The Peach Tree

The branches are heavy with peaches, so heavy they touch the ground in places. The fruits are yellow and deep red. They call to me and to others passing by, who pause to look, to smell the peaches, to ponder reaching out and touching the velvet skin, giving a gentle squeeze to check ripeness, and eventually walk on. The tree was a gift. It consecrated this place where we live when it was new to us, when we were still finding our way around it, learning the views, the creaks from the doors, the clunks of the boiler, ourselves with space to move around, our love in a different context. Our love different in other ways.

It is 5 years now since we moved here, 4 since we planted the peach tree. In this fourth year we are quietly in awe of the peaches. They grow here because of us but we don’t make them grow, they grow because they are here on a sunny hill and their branches get trimmed in the spring and their fellows get pruned early on when they are so numerous they would need 10 times the branches and leaves to fully ripen. These that remain are good and fragrant and so beautiful. We pick them and set them on the counter, giving them an extra day to soften. In the morning we eat them upon waking. The flavor and texture is perfect, the juice, the sweetness beyond description.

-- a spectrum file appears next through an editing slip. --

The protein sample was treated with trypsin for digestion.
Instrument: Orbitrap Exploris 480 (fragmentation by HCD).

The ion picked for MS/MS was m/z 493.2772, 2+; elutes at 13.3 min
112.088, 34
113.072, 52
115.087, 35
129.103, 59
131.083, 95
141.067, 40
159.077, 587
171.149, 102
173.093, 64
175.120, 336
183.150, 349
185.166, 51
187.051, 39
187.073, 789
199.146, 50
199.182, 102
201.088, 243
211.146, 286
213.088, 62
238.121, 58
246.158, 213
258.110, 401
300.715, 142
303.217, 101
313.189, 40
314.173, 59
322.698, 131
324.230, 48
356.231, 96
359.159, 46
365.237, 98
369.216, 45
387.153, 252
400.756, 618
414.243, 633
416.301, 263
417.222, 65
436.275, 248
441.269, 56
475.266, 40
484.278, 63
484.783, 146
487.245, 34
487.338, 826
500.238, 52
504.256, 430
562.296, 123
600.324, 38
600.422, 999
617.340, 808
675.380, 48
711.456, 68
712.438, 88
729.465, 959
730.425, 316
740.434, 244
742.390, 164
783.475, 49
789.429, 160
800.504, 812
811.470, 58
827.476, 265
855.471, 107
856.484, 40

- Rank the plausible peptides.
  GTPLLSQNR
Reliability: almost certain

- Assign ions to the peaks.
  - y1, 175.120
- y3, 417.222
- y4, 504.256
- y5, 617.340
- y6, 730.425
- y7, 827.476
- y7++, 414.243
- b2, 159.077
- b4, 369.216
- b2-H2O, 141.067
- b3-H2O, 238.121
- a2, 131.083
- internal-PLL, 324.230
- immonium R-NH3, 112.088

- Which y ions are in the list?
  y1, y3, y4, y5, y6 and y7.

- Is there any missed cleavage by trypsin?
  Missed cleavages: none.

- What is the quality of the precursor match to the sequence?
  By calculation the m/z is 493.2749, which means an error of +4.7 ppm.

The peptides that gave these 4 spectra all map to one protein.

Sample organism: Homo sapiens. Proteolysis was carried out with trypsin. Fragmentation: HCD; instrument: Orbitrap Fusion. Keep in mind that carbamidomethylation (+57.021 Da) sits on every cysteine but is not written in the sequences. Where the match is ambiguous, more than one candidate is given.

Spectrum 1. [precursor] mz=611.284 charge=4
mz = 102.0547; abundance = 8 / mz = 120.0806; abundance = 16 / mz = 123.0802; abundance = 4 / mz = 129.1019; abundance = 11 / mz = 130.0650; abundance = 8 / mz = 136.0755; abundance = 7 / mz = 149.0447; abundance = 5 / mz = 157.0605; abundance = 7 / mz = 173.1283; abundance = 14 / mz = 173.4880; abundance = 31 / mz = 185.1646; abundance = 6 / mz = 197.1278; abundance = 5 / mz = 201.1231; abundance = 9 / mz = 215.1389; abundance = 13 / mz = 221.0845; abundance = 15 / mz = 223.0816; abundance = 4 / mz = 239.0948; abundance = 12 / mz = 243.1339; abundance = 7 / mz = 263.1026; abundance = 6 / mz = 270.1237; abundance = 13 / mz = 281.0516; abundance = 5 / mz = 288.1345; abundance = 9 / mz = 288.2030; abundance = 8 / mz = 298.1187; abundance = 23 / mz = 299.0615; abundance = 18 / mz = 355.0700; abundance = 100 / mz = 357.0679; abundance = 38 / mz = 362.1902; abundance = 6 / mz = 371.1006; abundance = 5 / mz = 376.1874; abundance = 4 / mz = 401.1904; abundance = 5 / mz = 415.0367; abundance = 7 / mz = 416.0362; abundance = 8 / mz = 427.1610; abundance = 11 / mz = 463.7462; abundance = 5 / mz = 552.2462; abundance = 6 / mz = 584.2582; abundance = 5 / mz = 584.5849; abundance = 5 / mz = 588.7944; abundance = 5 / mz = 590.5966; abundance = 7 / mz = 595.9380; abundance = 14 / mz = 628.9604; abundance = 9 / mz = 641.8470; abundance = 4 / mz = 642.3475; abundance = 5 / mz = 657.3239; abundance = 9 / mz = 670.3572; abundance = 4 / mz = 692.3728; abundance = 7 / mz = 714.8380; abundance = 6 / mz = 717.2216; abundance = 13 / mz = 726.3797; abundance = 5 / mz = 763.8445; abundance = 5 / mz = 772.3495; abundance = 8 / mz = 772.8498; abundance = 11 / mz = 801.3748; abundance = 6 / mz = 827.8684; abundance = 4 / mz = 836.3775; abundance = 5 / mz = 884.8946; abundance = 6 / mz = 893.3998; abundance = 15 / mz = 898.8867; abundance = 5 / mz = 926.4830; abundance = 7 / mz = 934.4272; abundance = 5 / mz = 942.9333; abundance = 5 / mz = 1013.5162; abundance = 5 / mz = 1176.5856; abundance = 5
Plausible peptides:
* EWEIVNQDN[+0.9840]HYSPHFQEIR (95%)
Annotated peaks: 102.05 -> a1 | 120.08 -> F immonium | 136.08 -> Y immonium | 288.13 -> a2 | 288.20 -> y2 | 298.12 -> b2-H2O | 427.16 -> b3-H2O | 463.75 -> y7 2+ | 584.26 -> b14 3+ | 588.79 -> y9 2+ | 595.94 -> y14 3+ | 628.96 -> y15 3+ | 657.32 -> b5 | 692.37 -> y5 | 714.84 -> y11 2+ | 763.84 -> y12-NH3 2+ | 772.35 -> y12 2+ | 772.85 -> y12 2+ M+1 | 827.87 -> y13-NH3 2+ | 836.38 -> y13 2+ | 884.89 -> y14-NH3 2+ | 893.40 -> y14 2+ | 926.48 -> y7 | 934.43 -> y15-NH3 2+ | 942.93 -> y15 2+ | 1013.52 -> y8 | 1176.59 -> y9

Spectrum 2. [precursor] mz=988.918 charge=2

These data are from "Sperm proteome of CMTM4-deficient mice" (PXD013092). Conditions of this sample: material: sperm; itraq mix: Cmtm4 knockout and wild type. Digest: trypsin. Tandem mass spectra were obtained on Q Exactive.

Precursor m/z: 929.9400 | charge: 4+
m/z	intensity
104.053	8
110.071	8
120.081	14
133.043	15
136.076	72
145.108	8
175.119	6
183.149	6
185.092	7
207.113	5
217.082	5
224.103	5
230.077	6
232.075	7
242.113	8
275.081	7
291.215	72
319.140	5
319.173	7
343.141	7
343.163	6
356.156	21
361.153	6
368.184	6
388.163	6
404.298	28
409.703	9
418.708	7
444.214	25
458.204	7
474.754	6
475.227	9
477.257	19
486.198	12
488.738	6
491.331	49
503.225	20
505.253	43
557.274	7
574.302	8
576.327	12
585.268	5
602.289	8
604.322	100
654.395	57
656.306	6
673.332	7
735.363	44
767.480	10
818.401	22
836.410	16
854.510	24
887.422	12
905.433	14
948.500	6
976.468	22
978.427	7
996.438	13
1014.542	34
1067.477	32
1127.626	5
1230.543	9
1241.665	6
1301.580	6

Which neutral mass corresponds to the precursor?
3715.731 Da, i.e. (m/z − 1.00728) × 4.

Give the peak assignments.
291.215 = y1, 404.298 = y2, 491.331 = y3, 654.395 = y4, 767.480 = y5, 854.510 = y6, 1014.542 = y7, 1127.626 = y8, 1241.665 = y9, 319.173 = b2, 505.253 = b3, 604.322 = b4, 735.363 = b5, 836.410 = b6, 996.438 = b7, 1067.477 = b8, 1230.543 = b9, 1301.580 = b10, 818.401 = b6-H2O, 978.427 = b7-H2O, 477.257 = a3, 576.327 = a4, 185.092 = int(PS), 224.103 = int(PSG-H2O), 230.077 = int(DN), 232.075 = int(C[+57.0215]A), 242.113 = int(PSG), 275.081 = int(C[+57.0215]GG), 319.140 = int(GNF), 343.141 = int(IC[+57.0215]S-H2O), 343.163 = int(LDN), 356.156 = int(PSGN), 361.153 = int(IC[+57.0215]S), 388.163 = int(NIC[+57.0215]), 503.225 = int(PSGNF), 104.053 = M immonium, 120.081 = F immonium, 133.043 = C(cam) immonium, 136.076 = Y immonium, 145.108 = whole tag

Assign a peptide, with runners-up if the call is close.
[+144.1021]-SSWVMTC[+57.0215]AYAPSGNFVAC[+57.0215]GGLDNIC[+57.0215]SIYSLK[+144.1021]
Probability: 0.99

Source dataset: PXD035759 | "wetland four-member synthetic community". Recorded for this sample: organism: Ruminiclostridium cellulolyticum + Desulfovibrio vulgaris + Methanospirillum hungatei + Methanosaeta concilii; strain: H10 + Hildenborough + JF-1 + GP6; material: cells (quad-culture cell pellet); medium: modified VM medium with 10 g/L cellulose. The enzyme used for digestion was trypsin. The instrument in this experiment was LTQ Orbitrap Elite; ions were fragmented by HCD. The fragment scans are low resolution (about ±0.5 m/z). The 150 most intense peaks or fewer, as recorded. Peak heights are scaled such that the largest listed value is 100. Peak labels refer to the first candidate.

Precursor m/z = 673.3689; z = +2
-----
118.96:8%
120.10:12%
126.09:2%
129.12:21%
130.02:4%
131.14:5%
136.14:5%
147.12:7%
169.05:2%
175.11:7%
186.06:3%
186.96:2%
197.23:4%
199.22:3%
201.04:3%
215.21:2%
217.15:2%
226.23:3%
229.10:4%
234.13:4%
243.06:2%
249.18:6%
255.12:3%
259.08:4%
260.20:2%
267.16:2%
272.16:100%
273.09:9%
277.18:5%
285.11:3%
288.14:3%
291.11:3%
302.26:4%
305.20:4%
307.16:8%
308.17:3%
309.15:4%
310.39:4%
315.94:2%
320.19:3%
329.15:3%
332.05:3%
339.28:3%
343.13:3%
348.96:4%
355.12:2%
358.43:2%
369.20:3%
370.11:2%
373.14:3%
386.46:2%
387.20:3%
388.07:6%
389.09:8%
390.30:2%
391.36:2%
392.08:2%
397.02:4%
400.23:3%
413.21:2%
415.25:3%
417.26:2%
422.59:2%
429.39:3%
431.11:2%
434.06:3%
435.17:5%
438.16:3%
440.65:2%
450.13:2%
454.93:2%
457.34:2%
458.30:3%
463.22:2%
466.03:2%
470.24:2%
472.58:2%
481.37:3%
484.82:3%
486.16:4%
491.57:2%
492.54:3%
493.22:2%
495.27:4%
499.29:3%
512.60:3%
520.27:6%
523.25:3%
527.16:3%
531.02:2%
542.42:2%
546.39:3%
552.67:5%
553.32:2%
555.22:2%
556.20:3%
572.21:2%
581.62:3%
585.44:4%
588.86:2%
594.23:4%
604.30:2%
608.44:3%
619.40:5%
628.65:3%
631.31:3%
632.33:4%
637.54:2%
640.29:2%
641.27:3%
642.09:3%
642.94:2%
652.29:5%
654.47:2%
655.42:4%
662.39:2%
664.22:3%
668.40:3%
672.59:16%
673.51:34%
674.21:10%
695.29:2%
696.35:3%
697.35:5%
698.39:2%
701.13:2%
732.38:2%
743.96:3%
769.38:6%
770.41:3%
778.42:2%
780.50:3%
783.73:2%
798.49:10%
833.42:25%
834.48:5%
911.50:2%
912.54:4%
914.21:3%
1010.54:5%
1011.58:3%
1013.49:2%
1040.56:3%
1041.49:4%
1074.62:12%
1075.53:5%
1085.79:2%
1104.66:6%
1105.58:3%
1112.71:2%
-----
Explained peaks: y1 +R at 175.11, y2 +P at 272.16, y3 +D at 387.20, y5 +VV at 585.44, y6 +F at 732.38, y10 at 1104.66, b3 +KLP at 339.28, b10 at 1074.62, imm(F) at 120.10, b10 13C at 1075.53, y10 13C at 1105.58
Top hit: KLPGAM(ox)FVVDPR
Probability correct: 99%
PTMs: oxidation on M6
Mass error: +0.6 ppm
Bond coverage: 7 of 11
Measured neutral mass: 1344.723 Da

The abundance of this tree is a wonder. From bare branches, to little bundles of leaves sprouting along each branch, to delicate peach colored blossoms early in spring. These are watched with care like a toddler starting to walk. There is not much that can be done, just watch and hope that they make it through this stage without too many bumps and scrapes. As the first tiny nubs of green fruit appear, with blossoms still hanging on in pieces to the ends, there is relief. They have made it this far! On chilly or rainy spring days I watch the tree from my chair, happy just to see it growing there. And now in the depth of hot humid summer days I see the orbs of red fading into yellow from that same window and plan the eating of the harvest well into the following spring. There shall be pie on Thanksgiving, bread pudding on Christmas, and two different kinds of jam that will keep us in peaches all through the cold winter when the peach tree will be returned to its bare bones after getting heaped with compost in the fall, its winter blanket and spring nutrition. I see it all when I look at the tree, when I bite into a peach, when I peel and cut up a heap of them for freezing or for eating with vanilla ice cream. We are here. Like the tree, we are here.13823216_10154430490466108_1174348908_n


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